March 7, 2011 by Stacy McDonald

Are You Losing Your Real Treasure?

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“Do not lay up for yourselves treasures on earth, where moth and rust destroy and where thieves break in and steal; but lay up for yourselves treasures in heaven, where neither moth nor rust destroys and where thieves do not break in and steal. For where your treasure is, there your heart will be also.” Matthew 6:19–21

Not too long ago, I received an email from a pastor’s wife whose husband heads up a large ministry. What she shared broke my heart and caused me to ponder how often Satan deceives us into believing we’re doing “great things for God;” when, in fact, we’re doing “great things for self.”

This wife rarely sees her husband, and when she does, she says he isn’t really “there.” His affections are elsewhere. She shared with me how her children gave up a long time ago, and don’t rely on Dad anymore for emotional…or even spiritual support. This family spent years watching Dad drop everything for any “need” in the church, while they couldn’t get him to listen to even a full sentence without being  distracted by “more important” matters. Sadly, these children knew they came last in their Dad’s life, and eventually it became too painful to beg; so, they gave up trying.

Behold, children are a heritage from the Lord, The fruit of the womb is a reward. Psalm 127:3

Before his death, my birth father shared similar heartbreaks in his own life. My grandfather, Michael DeBakey, was a famous heart surgeon whose work was his life. His brilliant mind and tireless efforts brought extended life and physical healing to countless numbers of heart patients.

The day our son, Caleb, was born, Michael DeBakey, nearly 90 years old, caught a plane to Moscow to perform open heart surgery on Boris Yeltsin. At the time of his death in 2008, at nearly 100 years old, my grandfather was still going to work each day. Having received many humanitarian awards, including the Congressional Gold Medal, there is no doubt that he did great things for others.

However, when my birth father was growing up, my grandfather was blazing a trail in medicine that few could keep up with, including his own family. My birth father used to romanticize his mother’s death in 1972 by claiming she “died of a broken heart.” Ironically, in the very hospital where my grandfather, the medical giant of his time, was operating on someone else, my grandmother died of a heart attack. My birth father and his three brothers knew they were not first in their father’s life, and it caused much pain and division in the family.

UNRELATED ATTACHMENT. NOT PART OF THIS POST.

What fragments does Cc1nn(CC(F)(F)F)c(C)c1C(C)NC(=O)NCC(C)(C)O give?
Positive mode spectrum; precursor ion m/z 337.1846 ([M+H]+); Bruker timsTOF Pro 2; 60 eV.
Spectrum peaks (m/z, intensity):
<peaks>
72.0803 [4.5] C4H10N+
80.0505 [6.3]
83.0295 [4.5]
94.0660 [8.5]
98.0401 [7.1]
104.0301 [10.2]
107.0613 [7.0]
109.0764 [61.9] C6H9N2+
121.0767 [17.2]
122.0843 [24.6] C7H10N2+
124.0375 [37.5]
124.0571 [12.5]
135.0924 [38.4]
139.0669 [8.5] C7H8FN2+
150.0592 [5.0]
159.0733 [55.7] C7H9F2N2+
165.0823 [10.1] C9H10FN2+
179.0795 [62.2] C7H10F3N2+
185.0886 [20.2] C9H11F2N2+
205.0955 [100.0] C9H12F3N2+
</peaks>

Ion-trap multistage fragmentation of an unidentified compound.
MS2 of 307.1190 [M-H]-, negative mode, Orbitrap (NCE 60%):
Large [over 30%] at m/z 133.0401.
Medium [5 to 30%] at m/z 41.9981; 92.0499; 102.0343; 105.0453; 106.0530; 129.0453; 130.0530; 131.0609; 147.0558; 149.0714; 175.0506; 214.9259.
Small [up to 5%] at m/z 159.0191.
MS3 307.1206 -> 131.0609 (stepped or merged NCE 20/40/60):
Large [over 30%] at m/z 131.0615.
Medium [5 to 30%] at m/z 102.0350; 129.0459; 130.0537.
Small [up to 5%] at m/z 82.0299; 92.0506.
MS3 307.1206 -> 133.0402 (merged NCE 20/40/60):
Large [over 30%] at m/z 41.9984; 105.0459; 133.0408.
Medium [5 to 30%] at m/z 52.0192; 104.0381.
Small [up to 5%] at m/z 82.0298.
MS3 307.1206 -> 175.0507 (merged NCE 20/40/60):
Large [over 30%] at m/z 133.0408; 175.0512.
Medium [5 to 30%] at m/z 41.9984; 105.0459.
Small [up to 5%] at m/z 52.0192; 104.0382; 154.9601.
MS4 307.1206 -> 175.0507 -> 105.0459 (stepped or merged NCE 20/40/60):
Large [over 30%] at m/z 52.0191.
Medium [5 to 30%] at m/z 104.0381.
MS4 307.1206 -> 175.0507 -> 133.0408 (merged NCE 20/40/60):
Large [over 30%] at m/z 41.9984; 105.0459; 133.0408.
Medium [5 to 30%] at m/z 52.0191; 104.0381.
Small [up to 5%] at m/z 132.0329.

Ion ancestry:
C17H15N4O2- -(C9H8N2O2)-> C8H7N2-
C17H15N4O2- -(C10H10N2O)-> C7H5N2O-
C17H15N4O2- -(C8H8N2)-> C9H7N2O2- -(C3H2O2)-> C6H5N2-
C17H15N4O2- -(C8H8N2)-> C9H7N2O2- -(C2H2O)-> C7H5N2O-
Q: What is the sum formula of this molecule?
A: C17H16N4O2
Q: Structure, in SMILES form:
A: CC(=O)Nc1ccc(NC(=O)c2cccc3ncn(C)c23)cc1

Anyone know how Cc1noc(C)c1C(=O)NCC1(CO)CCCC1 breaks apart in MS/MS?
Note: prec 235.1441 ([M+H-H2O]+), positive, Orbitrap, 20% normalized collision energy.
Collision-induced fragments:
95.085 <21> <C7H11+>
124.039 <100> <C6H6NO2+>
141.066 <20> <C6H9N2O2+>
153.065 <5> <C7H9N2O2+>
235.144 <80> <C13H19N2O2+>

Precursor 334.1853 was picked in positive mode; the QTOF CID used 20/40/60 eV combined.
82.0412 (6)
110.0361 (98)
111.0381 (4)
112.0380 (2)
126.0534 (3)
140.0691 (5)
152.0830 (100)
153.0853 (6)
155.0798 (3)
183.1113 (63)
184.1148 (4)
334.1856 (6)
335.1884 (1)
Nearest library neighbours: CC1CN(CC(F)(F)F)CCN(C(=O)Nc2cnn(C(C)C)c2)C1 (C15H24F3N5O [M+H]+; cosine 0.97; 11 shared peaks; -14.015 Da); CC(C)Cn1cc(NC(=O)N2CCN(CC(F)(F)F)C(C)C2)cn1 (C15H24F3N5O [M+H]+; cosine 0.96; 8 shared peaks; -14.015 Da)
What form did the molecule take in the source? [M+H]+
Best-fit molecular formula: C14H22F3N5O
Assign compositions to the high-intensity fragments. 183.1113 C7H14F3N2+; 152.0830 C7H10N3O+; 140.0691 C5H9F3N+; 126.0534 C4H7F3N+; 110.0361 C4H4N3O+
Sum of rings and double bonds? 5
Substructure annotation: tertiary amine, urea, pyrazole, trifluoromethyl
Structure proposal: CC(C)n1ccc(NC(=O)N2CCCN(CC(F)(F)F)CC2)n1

Who can find a virtuous wife? For her worth is far above rubies. Proverbs 31:10

But did He not make them one, having a remnant of the Spirit? And why one? He seeks godly offspring. “Therefore take heed to your spirit, and let none deal treacherously with the wife of his youth. Malachi 2:15 [Keep in mind, there is more than one way to be faithless.]

Satan will often allow us to think we are saving the whole world… while we lose our own children. Sadly, this happens in ministry just as easily as does in the secular realm. Marriages fall apart because ministers sometimes forget they have a family, as well as a flock to love and nourish.

If God is not behind what we’re doing, if He has not called us to a specific task, then our efforts are in vain because there is something else that He has called us to do that we are neglecting. In addition, if we are setting aside what God has clearly called us to do to focus more on what provides us with personal validation or accolades, then we are not serving God; we are serving ourselves.

I’ve seen women put their precious little ones in daycare, so that they can spend more time focusing on “the ministry.” Missionaries are sometimes required (and sometimes make the choice on their own) to send their children to boarding schools, so Mom and Dad can better focus on ministering to the natives.

I’ve heard from PKs (pastor’s kids) and MKs (missionary kids) who grew up feeling like they were always last on the list of “ministerial duties” – the church and just about everyone else in the world seemed to come first. While this type of negligence can be true in any family, as we’ve seen, it is especially tragic when it happens in a family who ministers the Gospel.

Houses and riches are an inheritance from fathers, but a prudent wife is from the Lord. Proverbs 19:14

Moms, your first and most important God-ordained ministry is your family. Fathers, don’t forsake the wife of your youth, or neglect the training and nurturing of your own children for the illusion of “greater things.”

There is desirable treasure, and oil in the dwelling of the wise, but a foolish man squanders it. Proverbs 21:20

Parents, ask yourself the following questions:

  1. Does my husband/wife know that he/she comes first in my life before anyone or anything else (besides God)?
  2. Do I have the hearts of my children? Do they know beyond a shadow of a doubt that when they need me, I am there for them – even in the small or everyday cares of life?
  3. Do I tend to “drop everything” for ministry or work needs; but, when my family needs me, treat them as if they can “wait”?
  4. Do I often spend my time off working on “emergency” work or ministry projects, rather than investing in my family?
  5. Do I feel like I have to check my email or phone messages constantly when I’m supposed to be on vacation or during my time off?
  6. Have I set boundaries on work that are rarely crossed (letting the phone ring during dinner or family worship, turning off cell phone during vacation etc.)

If we confess our sins, He is faithful and just to forgive us our sins and to cleanse us from all unrighteousness. 1 John 1:9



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30 Responses to “Are You Losing Your Real Treasure?”

  1. Andrea Powell says:

    Great! Thank you.

  2. Stacy McDonald says:

    As a pastor’s wife, I’d like to acknowledge that there will always be some amount of sacrifice on the part of a minister’s family. That is part of the Christian life, specifically for those in full time ministry. As Christians, we are called to view service as part of God’s sovereign plan for us. So, please don’t be tempted to take every needed sacrifice the family must make as a personal offense. That is not the point of this article.